Different levels of interactivity in user-generated content
Working on a presentation about user-generated content and video-games, I found interesting how Jef's talk addressed the different levels of granularity when thinking about "open design". Depending on the interactivity given to the end-user, this white paper from Think Studio discriminates:
"- Passive consumption: The user is getting products or services with no real interaction and no real choice. He or she has to take whatever is available. - Self Service: The user is given the ability to choose between various products or services. - DIY: Do It Yourself: The user starts getting involved in the value chain. - Co-design: The user starts adding value by customizing the product and therefore defining his or her needs himself (as opposed to buying a product defined by the product management team). - Co-creation: The user is involved in the design of the product or service itself."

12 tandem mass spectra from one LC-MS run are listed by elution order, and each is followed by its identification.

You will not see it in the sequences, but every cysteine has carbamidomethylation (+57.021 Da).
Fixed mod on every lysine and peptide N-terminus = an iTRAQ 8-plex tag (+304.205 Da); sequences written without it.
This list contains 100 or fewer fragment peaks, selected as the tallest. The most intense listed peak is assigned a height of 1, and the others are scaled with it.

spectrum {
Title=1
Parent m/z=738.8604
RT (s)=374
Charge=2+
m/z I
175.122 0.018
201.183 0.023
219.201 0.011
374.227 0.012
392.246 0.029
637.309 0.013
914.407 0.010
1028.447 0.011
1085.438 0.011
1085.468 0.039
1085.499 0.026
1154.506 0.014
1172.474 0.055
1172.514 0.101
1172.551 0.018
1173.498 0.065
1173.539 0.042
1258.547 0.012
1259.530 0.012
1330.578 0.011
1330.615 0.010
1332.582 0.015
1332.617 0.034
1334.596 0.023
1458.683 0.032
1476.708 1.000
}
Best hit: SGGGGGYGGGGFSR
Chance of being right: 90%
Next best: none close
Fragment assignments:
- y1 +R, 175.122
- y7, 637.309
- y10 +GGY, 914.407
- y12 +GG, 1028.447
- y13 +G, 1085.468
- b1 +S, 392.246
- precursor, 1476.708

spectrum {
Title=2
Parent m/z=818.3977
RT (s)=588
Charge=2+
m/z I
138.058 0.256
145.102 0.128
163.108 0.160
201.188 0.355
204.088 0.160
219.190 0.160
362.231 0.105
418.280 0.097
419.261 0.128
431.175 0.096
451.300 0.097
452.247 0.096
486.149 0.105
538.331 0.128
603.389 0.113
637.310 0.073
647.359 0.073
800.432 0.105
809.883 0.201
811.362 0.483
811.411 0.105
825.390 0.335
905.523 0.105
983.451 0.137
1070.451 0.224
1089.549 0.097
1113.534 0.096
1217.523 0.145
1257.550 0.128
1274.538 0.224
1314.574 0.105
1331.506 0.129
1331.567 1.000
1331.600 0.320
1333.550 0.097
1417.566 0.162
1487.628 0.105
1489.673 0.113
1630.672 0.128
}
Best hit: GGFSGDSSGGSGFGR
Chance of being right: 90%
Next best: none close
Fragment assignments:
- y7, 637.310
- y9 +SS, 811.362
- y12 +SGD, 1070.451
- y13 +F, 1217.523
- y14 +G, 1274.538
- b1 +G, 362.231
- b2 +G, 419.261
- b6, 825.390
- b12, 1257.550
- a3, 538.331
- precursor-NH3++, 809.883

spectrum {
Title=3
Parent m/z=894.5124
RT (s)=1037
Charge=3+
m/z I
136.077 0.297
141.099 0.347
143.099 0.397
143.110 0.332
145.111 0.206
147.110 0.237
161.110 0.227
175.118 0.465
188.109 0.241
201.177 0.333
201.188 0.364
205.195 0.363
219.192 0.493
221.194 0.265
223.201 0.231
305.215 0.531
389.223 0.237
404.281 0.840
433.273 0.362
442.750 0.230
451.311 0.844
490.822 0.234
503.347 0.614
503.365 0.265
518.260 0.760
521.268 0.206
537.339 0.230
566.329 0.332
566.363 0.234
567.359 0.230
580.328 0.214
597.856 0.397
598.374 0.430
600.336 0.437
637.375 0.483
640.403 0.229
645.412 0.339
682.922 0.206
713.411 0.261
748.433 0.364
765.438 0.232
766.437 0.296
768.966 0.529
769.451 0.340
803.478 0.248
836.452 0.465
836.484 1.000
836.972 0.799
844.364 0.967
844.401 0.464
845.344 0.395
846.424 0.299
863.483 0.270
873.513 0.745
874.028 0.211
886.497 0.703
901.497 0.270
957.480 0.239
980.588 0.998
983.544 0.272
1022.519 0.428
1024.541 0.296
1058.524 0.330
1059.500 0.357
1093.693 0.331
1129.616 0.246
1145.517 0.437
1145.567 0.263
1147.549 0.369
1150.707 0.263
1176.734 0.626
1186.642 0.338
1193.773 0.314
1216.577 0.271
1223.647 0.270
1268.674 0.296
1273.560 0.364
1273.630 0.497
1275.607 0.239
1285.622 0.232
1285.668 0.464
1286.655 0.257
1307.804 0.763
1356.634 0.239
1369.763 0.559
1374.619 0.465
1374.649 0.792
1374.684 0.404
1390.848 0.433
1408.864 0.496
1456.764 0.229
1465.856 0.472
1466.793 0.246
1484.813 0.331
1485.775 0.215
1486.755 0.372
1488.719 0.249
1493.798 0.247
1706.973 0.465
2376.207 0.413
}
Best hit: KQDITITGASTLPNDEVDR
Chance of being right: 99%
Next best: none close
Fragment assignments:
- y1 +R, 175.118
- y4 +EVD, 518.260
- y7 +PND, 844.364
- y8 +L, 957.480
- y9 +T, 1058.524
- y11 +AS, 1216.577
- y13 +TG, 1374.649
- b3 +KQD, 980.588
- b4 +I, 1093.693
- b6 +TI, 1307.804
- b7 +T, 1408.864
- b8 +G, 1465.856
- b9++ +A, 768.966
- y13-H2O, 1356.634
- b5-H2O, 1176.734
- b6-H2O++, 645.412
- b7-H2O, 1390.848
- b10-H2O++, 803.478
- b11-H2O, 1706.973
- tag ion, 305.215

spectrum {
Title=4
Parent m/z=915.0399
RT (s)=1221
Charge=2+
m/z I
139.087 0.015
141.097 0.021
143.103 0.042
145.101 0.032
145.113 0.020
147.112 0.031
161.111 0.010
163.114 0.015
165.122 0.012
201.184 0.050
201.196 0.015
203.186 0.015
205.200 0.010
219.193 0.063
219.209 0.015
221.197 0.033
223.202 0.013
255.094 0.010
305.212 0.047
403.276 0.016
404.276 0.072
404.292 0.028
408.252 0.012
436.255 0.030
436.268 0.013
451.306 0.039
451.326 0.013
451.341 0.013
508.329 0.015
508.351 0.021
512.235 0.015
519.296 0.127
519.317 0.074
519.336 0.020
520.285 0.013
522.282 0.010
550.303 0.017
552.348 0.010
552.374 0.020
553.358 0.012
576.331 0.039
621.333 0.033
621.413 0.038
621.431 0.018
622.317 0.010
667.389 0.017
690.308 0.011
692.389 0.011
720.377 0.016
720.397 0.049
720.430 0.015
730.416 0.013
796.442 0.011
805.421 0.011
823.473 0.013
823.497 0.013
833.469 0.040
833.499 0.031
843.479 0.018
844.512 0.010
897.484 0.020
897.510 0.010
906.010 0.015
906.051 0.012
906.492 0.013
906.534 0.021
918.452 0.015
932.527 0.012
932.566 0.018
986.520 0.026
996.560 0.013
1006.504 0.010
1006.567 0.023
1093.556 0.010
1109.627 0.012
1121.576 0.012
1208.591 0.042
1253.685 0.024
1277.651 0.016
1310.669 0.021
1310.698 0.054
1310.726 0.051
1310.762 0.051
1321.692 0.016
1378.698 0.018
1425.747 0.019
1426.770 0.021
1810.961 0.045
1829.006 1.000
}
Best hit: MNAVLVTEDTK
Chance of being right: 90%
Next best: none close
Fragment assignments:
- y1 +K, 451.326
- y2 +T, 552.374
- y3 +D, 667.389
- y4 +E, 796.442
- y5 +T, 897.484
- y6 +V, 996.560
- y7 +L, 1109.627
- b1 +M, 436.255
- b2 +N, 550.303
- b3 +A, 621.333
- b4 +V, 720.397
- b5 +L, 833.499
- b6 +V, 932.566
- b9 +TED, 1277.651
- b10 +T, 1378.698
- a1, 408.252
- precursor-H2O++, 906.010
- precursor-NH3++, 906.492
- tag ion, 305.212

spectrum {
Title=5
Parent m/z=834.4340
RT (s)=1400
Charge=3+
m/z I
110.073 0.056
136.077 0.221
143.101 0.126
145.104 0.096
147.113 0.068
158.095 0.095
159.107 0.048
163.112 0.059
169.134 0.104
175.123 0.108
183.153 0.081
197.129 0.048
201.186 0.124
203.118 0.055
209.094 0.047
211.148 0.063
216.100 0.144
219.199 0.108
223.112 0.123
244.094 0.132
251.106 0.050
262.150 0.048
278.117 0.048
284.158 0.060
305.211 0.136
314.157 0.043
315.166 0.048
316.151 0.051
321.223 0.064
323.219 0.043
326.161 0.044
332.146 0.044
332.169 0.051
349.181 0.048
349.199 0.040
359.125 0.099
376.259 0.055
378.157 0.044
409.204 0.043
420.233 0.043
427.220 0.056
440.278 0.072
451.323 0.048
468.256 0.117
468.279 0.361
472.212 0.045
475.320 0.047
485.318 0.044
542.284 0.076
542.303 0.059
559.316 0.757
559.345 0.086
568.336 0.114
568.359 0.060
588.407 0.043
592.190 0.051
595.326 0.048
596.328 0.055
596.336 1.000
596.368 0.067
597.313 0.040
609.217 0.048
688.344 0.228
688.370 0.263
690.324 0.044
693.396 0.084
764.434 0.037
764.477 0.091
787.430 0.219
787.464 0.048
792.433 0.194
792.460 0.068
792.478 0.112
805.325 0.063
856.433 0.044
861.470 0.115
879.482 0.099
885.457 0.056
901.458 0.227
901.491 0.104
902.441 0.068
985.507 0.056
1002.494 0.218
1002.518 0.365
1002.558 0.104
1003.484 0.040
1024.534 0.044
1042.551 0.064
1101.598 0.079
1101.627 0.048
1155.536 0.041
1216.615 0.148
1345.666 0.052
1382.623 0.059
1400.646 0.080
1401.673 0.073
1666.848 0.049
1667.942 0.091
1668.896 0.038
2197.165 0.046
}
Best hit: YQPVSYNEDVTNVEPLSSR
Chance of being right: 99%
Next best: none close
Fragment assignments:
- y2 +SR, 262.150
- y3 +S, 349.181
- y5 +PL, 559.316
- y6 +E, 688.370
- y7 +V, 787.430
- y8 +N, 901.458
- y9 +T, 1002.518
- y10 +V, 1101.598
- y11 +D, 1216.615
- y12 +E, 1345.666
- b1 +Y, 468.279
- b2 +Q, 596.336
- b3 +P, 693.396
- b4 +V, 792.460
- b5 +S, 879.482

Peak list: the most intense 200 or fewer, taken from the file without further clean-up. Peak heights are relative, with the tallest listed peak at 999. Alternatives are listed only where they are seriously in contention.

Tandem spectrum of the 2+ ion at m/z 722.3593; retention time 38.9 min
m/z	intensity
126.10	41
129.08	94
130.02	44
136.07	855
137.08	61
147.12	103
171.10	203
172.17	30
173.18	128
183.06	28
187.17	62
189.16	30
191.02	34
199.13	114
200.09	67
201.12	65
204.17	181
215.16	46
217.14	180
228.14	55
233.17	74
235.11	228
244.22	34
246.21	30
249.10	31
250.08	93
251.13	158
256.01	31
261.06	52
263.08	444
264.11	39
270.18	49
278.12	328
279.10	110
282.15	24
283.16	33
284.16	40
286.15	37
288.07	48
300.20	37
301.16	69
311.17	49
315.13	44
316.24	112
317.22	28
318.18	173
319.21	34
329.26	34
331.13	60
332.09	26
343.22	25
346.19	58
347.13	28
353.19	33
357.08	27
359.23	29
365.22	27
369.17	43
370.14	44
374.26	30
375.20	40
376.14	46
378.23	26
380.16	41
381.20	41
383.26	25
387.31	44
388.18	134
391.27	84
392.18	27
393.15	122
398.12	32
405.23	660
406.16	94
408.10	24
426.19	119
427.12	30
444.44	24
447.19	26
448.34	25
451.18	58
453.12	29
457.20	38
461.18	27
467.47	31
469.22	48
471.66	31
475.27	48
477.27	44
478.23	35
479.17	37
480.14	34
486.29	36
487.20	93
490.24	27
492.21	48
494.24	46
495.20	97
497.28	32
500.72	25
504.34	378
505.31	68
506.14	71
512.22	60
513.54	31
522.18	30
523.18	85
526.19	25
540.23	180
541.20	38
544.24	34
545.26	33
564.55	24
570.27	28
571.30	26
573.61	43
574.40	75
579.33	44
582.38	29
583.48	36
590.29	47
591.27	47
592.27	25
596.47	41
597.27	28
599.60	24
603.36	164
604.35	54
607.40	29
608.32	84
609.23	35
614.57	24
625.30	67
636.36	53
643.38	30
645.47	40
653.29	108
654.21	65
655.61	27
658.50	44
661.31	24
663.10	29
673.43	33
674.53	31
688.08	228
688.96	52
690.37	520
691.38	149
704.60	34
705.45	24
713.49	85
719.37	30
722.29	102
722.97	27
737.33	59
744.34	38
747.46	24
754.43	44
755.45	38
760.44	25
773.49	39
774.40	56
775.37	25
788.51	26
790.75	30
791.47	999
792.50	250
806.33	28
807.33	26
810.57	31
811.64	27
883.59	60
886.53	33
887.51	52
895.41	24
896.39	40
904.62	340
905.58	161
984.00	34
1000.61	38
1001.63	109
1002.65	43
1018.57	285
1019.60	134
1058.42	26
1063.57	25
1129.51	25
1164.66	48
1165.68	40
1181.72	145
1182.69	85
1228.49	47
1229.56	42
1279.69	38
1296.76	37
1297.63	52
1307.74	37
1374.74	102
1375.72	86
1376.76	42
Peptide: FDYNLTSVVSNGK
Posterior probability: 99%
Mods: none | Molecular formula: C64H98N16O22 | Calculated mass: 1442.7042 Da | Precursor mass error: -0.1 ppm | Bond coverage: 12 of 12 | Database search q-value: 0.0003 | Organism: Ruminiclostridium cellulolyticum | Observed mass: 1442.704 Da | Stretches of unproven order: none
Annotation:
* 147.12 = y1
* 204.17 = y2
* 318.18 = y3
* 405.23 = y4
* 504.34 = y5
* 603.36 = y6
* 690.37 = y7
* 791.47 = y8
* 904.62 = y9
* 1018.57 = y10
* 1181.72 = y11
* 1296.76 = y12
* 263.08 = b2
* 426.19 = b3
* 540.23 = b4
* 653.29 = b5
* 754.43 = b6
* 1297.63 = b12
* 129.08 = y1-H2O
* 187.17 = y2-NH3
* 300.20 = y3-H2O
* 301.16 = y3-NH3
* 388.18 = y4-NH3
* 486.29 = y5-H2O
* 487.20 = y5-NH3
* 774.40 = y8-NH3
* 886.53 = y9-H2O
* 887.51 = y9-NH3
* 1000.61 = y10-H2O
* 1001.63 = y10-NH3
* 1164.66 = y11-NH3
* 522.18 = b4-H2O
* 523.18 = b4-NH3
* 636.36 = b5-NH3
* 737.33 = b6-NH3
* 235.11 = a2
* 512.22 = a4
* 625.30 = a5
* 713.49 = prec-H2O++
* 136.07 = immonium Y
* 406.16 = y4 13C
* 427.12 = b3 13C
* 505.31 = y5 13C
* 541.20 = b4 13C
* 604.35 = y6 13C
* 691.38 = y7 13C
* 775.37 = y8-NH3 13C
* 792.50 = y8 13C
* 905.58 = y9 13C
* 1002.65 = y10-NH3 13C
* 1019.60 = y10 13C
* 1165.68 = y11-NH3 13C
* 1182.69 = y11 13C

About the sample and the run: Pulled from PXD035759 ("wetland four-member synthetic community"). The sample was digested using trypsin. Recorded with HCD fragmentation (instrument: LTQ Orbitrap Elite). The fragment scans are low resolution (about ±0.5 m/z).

What the categories above show is that there is a different granularity of participation that could be turned into game mechanics. It would be good to discriminate them in a more comprehensive or applicable way.
On a different note, I am quite skeptical of the "content" term in "user generated content" because it implies that what is created by people is strictly content, which is wrong. Imagine that people can also produce rules, algorithms, problems. For example, designing a Counterstrike level is not just a matter of producing content, it's also creating a problem that people will be engaged in, with specific constraints (okay my example is maybe wrong because in this case the problem created is a by-product of the level designed).
The picture is taken from Dave Gray's drawings made at LIFT07, it shows Sampo Karjalainen from Sulake (Habbo Hotel) who was talking about this topic.